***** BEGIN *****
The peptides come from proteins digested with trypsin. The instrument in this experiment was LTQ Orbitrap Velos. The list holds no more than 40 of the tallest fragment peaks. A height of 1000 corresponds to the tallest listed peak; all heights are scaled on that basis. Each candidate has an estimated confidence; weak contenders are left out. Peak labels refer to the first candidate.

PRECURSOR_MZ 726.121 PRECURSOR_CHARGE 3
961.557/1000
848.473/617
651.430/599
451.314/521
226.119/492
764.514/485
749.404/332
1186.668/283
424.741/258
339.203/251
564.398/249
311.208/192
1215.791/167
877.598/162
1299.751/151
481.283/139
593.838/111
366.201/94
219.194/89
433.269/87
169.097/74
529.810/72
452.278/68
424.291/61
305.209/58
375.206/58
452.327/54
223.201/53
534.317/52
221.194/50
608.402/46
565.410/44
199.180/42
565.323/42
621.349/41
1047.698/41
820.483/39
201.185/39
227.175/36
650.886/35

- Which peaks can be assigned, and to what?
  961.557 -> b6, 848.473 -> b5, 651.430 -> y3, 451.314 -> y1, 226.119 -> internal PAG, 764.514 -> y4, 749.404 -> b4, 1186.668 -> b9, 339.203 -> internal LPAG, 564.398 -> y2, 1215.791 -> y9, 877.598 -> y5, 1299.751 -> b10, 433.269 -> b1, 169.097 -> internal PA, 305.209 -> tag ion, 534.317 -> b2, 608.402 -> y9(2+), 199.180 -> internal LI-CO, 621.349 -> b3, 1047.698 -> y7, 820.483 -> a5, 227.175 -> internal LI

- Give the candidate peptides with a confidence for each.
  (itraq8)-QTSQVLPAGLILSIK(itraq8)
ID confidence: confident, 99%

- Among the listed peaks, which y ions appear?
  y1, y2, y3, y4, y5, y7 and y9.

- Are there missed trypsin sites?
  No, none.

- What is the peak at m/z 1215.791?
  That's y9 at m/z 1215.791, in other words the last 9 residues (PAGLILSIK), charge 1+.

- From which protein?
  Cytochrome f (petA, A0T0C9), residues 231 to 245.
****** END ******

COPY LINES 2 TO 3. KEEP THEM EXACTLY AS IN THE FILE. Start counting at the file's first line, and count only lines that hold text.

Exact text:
PRECURSOR_MZ 726.121 PRECURSOR_CHARGE 3
961.557/1000